Abel Sanchez reflects on time with Sergey Kovalev
As Sergey Kovalev faces his IBF mandatory challenger, Nadjib Mohammedi, this weekend at the Mandalay Bay Resort and Casino in Las Vegas, Nev., he will see a familiar face in the opposite corner: Abel Sanchez, who trained him for a period of time until his bout against Roman Simakov in Dec. of 2011.
Sanchez, best known for training middleweight powerhouse Gennady Golovkin, hasn’t been shy in the past about recalling the success “GGG” had against Kovalev during their sparring sessions up at the Summit in Big Bear, where Sanchez operates and you always got the sense that, since they parted ways, they wouldn’t exactly “friend” each other on Facebook.
So does the respected trainer have animosity toward his former pupil?
“I wouldn’t say that I dislike him,” he claimed, adding, “I think that he has said some things like he doesn’t even know me and stuff like that, which is kinda odd. But I have too many other guys to be worried about to be worried about Sergey Kovalev. He’s doing very well; he learned a lot in my camp. He spent eight fights with me and I think he is the best light heavyweight in the world right now, bar none. I’m very proud of what we did.”
Sanchez recalls what it was like working with Kovalev at a time before he had become a marquee prizefighter, “His manager had him in a house, so he was really only in the camp during training time, during our run. So he wasn’t fully like the rest of the guys that were with me all the time but he’s a hard worker. He’s got his pluses and minuses like the rest of the guys do.
“He comes from a country where he grew up hard. His ways are a little bit harder than, say, some of the kids here, unlike Gennady, who, I think, came up a little bit different but the bottom line is he worked hard and, as long as you work hard, all that can be overlooked and can be worked with.”
When you go to the Summit, one thing that is very noticeable is there is very much a team atmosphere with Sanchez’s fighters – including Golovkin – who train side-by-side and do many of the same drills together. Kovalev was a bit of a lone wolf.
“He’s got that kind of personality. He must’ve grown up where he had to fend for himself a lot. He did have that kind of personality but it wasn’t like he was stand-offish, an asshole or anything like that. He just grew up that way; I’m sure,” said Sanchez, who doesn’t believe that having worked with Kovalev in the past will have all that much of an impact this weekend.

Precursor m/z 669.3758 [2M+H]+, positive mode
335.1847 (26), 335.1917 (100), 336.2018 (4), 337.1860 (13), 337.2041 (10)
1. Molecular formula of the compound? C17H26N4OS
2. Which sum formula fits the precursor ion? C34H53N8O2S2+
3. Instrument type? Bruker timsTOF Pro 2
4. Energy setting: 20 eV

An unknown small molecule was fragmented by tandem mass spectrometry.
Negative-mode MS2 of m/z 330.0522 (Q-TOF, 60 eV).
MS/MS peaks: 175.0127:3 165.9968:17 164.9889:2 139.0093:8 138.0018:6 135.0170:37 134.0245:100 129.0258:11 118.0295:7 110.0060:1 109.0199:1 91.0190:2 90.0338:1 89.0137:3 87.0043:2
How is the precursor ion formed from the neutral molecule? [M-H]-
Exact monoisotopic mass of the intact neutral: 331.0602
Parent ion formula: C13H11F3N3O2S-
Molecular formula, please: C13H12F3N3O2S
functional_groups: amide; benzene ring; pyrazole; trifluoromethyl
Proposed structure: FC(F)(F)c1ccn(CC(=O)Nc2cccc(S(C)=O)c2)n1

“If this fight would’ve been two years ago – [it would have mattered] a lot. But this fight happens to be after [Kovalev] spent some time with a very good coach [John David Jackson] and I’m sure they’ve worked on things differently than I worked with him back then, so he’s kinda adapted to what John David does. I think it may affect him a little bit, mind-wise, but technically I think John David has him doing the things he likes done. We coaches all have our different ways.”
Mohammedi is listed as high as a 100-1 underdog. Yeah, there are long shots and then there is this. He comes in with a mark of 37-3 (23) and a 13-fight winning streak since his second round knockout loss at the hands of Dmitry Sukhotsky in 2011.
“I think he’s being overlooked. I think that’s a big plus for us right now,” said Sanchez, who understands what they are up against. “Everything about this fight is about Sergey, rightfully so. He is he premier light heavyweight in the world but Mohammedi has got enough fights and enough experience that, on a big stage, in front of a big crowd, he’s not going to freeze on me. So it’s just a matter of making sure that we get into the fight.”
The key, according to Sanchez, is to survive the early onslaught.
“We get into the fight and we get through the first third of the fight, I think we stand a great chance. By then, Mohammedi will have figured him out and it’ll be a chess match because he’s not a pushover,” said Sanchez, who is perhaps also banking on Kovalev suffering a bit of a letdown after facing the likes of Bernard Hopkins and Jean Pascal.
And yes, Sanchez has seen the steep odds the bookmakers have posted.
“I believe that,” he says laughing.”I believe that because not only [Mohammedi’s] losses but the way he lost them and also because we’re facing the best light heavyweight in the world.”
Word is a middleweight unification bout between Gennady Golovkin (who holds the WBA and IBO titles, in addition to the WBC interim belt) and IBF champion David Lemieux is getting very close to being consummated for Oct. 17 at Madison Square Garden in New York. All I can say about that fight is sign me up and I’ll see you there.
As for the highly anticipated bout between Miguel Cotto and Saul Alvarez, the organizers of this event were hoping to have this announced already but the word is: If it’s Nov. 7, it will take place at the MGM Grand in Las Vegas. If this event takes place on Nov. 21, then it will be at the Garden. I’m told HBO prefers Nov. 21 with the replay taking place on Thanksgiving weekend.
So there ya go; plan accordingly.
Lightweight Jose Felix Jr. is slated to return Sept. 19 on an UniMas show…So is the next Floyd Mayweather Jr. fight taking place on CBS and against Andre “Petro” Berto or not?…Andy Vences has signed a promotional pact with Top Rank Promotions…There’s nothing quite like going to Phil Trani’s for dinner. Ohhhh, if those walls could talk, they’d have some stories to tell…Yes, I’m going to the Kovalev-Mohammedi fight, Hey, it’s the Mandalay Bay, where the flying fishes play!…I can be reached at firstname.lastname@example.org and I tweet (a lot) at twitter.com/steveucnlive. I also share photos of stuff at instagram.com/steveucnlive and can also be found at tsu.co/steveucnlive.